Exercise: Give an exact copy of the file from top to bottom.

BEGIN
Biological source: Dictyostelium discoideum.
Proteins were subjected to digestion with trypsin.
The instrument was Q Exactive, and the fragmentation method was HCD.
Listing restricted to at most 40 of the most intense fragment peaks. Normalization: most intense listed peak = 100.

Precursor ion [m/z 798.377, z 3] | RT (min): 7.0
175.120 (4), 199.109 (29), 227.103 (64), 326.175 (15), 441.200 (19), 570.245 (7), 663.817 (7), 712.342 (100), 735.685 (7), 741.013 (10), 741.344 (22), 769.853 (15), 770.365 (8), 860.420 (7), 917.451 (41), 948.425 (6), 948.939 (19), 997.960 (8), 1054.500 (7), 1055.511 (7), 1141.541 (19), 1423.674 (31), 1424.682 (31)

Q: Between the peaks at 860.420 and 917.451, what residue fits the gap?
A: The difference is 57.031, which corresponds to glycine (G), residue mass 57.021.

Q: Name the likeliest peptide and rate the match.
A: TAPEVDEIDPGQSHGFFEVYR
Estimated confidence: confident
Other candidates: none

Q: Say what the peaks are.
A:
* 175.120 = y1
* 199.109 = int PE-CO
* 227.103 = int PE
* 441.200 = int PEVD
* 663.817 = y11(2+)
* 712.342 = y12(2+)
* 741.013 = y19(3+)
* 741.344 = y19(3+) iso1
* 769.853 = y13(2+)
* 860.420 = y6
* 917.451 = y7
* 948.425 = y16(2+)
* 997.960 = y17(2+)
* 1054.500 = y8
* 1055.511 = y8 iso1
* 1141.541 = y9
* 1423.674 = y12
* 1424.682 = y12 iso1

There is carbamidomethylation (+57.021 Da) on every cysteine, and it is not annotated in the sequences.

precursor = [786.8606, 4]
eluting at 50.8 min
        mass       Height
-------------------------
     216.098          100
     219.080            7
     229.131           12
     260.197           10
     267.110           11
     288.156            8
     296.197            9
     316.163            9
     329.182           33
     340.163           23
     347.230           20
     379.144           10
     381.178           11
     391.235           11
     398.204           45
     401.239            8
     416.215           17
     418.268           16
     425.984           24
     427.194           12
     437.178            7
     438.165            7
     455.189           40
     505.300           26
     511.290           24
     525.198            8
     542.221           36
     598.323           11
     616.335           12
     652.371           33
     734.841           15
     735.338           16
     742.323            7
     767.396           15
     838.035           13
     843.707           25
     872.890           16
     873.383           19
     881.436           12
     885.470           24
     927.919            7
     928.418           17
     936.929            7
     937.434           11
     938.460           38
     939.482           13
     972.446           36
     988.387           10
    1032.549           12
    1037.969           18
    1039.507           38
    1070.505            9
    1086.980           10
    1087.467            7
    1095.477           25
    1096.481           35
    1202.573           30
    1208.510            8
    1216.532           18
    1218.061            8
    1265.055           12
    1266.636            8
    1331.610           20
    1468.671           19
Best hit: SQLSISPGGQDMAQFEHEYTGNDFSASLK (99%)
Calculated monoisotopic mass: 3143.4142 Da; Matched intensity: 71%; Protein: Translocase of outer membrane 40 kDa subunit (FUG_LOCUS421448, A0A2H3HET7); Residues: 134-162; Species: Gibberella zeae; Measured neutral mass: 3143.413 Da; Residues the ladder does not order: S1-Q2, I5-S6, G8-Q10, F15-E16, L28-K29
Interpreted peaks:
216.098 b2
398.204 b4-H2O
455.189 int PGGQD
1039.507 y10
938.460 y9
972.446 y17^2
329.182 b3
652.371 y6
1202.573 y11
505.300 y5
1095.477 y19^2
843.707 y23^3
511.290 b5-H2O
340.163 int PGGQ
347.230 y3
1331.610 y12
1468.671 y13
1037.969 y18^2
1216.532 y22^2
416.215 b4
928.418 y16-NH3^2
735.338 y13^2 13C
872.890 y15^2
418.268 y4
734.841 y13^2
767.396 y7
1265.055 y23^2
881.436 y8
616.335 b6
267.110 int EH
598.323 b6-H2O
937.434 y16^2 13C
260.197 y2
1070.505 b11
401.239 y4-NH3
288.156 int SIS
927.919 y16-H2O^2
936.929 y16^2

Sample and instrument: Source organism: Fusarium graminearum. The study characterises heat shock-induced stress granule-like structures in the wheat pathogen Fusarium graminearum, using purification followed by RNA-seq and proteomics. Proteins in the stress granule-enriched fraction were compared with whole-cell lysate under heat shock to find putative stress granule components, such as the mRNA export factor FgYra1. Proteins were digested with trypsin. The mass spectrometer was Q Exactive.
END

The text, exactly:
Biological source: Dictyostelium discoideum.
Proteins were subjected to digestion with trypsin.
The instrument was Q Exactive, and the fragmentation method was HCD.
Listing restricted to at most 40 of the most intense fragment peaks. Normalization: most intense listed peak = 100.

Precursor ion [m/z 798.377, z 3] | RT (min): 7.0
175.120 (4), 199.109 (29), 227.103 (64), 326.175 (15), 441.200 (19), 570.245 (7), 663.817 (7), 712.342 (100), 735.685 (7), 741.013 (10), 741.344 (22), 769.853 (15), 770.365 (8), 860.420 (7), 917.451 (41), 948.425 (6), 948.939 (19), 997.960 (8), 1054.500 (7), 1055.511 (7), 1141.541 (19), 1423.674 (31), 1424.682 (31)

Q: Between the peaks at 860.420 and 917.451, what residue fits the gap?
A: The difference is 57.031, which corresponds to glycine (G), residue mass 57.021.

Q: Name the likeliest peptide and rate the match.
A: TAPEVDEIDPGQSHGFFEVYR
Estimated confidence: confident
Other candidates: none

Q: Say what the peaks are.
A:
* 175.120 = y1
* 199.109 = int PE-CO
* 227.103 = int PE
* 441.200 = int PEVD
* 663.817 = y11(2+)
* 712.342 = y12(2+)
* 741.013 = y19(3+)
* 741.344 = y19(3+) iso1
* 769.853 = y13(2+)
* 860.420 = y6
* 917.451 = y7
* 948.425 = y16(2+)
* 997.960 = y17(2+)
* 1054.500 = y8
* 1055.511 = y8 iso1
* 1141.541 = y9
* 1423.674 = y12
* 1424.682 = y12 iso1

There is carbamidomethylation (+57.021 Da) on every cysteine, and it is not annotated in the sequences.

precursor = [786.8606, 4]
eluting at 50.8 min
        mass       Height
-------------------------
     216.098          100
     219.080            7
     229.131           12
     260.197           10
     267.110           11
     288.156            8
     296.197            9
     316.163            9
     329.182           33
     340.163           23
     347.230           20
     379.144           10
     381.178           11
     391.235           11
     398.204           45
     401.239            8
     416.215           17
     418.268           16
     425.984           24
     427.194           12
     437.178            7
     438.165            7
     455.189           40
     505.300           26
     511.290           24
     525.198            8
     542.221           36
     598.323           11
     616.335           12
     652.371           33
     734.841           15
     735.338           16
     742.323            7
     767.396           15
     838.035           13
     843.707           25
     872.890           16
     873.383           19
     881.436           12
     885.470           24
     927.919            7
     928.418           17
     936.929            7
     937.434           11
     938.460           38
     939.482           13
     972.446           36
     988.387           10
    1032.549           12
    1037.969           18
    1039.507           38
    1070.505            9
    1086.980           10
    1087.467            7
    1095.477           25
    1096.481           35
    1202.573           30
    1208.510            8
    1216.532           18
    1218.061            8
    1265.055           12
    1266.636            8
    1331.610           20
    1468.671           19
Best hit: SQLSISPGGQDMAQFEHEYTGNDFSASLK (99%)
Calculated monoisotopic mass: 3143.4142 Da; Matched intensity: 71%; Protein: Translocase of outer membrane 40 kDa subunit (FUG_LOCUS421448, A0A2H3HET7); Residues: 134-162; Species: Gibberella zeae; Measured neutral mass: 3143.413 Da; Residues the ladder does not order: S1-Q2, I5-S6, G8-Q10, F15-E16, L28-K29
Interpreted peaks:
216.098 b2
398.204 b4-H2O
455.189 int PGGQD
1039.507 y10
938.460 y9
972.446 y17^2
329.182 b3
652.371 y6
1202.573 y11
505.300 y5
1095.477 y19^2
843.707 y23^3
511.290 b5-H2O
340.163 int PGGQ
347.230 y3
1331.610 y12
1468.671 y13
1037.969 y18^2
1216.532 y22^2
416.215 b4
928.418 y16-NH3^2
735.338 y13^2 13C
872.890 y15^2
418.268 y4
734.841 y13^2
767.396 y7
1265.055 y23^2
881.436 y8
616.335 b6
267.110 int EH
598.323 b6-H2O
937.434 y16^2 13C
260.197 y2
1070.505 b11
401.239 y4-NH3
288.156 int SIS
927.919 y16-H2O^2
936.929 y16^2

Sample and instrument: Source organism: Fusarium graminearum. The study characterises heat shock-induced stress granule-like structures in the wheat pathogen Fusarium graminearum, using purification followed by RNA-seq and proteomics. Proteins in the stress granule-enriched fraction were compared with whole-cell lysate under heat shock to find putative stress granule components, such as the mRNA export factor FgYra1. Proteins were digested with trypsin. The mass spectrometer was Q Exactive.